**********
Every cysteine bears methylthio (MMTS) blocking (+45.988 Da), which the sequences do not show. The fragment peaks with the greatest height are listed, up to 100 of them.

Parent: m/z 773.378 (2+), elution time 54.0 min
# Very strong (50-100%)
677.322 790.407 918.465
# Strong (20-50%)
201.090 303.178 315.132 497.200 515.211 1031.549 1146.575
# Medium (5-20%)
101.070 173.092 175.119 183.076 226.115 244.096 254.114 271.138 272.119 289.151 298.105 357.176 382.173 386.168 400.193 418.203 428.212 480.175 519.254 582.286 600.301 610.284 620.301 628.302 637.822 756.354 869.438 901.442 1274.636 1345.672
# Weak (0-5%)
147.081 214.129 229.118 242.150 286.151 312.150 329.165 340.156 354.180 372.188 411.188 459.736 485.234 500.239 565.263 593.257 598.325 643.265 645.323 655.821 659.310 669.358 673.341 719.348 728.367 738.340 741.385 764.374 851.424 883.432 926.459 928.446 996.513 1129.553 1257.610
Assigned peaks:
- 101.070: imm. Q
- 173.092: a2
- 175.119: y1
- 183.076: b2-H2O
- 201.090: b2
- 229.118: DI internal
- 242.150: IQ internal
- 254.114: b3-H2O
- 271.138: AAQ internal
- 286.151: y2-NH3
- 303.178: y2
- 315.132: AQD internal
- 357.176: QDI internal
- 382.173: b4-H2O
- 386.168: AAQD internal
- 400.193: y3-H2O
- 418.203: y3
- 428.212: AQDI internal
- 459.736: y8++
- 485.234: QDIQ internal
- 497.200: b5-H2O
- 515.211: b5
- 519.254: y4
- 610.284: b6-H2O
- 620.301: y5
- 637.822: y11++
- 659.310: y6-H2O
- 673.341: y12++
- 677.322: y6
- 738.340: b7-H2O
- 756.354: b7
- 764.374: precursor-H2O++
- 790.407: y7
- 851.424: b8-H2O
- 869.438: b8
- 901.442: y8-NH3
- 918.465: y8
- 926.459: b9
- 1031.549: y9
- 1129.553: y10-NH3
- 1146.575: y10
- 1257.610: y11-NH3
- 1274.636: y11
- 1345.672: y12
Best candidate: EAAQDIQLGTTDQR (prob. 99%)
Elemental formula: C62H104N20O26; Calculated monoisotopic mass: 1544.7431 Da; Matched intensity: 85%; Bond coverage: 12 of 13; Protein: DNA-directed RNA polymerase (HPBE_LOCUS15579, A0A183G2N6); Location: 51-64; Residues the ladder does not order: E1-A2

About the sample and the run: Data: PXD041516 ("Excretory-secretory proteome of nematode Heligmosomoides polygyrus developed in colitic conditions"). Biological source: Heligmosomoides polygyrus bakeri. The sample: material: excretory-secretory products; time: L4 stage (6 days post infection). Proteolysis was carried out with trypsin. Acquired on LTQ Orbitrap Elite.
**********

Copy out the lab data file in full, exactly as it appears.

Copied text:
Every cysteine bears methylthio (MMTS) blocking (+45.988 Da), which the sequences do not show. The fragment peaks with the greatest height are listed, up to 100 of them.

Parent: m/z 773.378 (2+), elution time 54.0 min
# Very strong (50-100%)
677.322 790.407 918.465
# Strong (20-50%)
201.090 303.178 315.132 497.200 515.211 1031.549 1146.575
# Medium (5-20%)
101.070 173.092 175.119 183.076 226.115 244.096 254.114 271.138 272.119 289.151 298.105 357.176 382.173 386.168 400.193 418.203 428.212 480.175 519.254 582.286 600.301 610.284 620.301 628.302 637.822 756.354 869.438 901.442 1274.636 1345.672
# Weak (0-5%)
147.081 214.129 229.118 242.150 286.151 312.150 329.165 340.156 354.180 372.188 411.188 459.736 485.234 500.239 565.263 593.257 598.325 643.265 645.323 655.821 659.310 669.358 673.341 719.348 728.367 738.340 741.385 764.374 851.424 883.432 926.459 928.446 996.513 1129.553 1257.610
Assigned peaks:
- 101.070: imm. Q
- 173.092: a2
- 175.119: y1
- 183.076: b2-H2O
- 201.090: b2
- 229.118: DI internal
- 242.150: IQ internal
- 254.114: b3-H2O
- 271.138: AAQ internal
- 286.151: y2-NH3
- 303.178: y2
- 315.132: AQD internal
- 357.176: QDI internal
- 382.173: b4-H2O
- 386.168: AAQD internal
- 400.193: y3-H2O
- 418.203: y3
- 428.212: AQDI internal
- 459.736: y8++
- 485.234: QDIQ internal
- 497.200: b5-H2O
- 515.211: b5
- 519.254: y4
- 610.284: b6-H2O
- 620.301: y5
- 637.822: y11++
- 659.310: y6-H2O
- 673.341: y12++
- 677.322: y6
- 738.340: b7-H2O
- 756.354: b7
- 764.374: precursor-H2O++
- 790.407: y7
- 851.424: b8-H2O
- 869.438: b8
- 901.442: y8-NH3
- 918.465: y8
- 926.459: b9
- 1031.549: y9
- 1129.553: y10-NH3
- 1146.575: y10
- 1257.610: y11-NH3
- 1274.636: y11
- 1345.672: y12
Best candidate: EAAQDIQLGTTDQR (prob. 99%)
Elemental formula: C62H104N20O26; Calculated monoisotopic mass: 1544.7431 Da; Matched intensity: 85%; Bond coverage: 12 of 13; Protein: DNA-directed RNA polymerase (HPBE_LOCUS15579, A0A183G2N6); Location: 51-64; Residues the ladder does not order: E1-A2

About the sample and the run: Data: PXD041516 ("Excretory-secretory proteome of nematode Heligmosomoides polygyrus developed in colitic conditions"). Biological source: Heligmosomoides polygyrus bakeri. The sample: material: excretory-secretory products; time: L4 stage (6 days post infection). Proteolysis was carried out with trypsin. Acquired on LTQ Orbitrap Elite.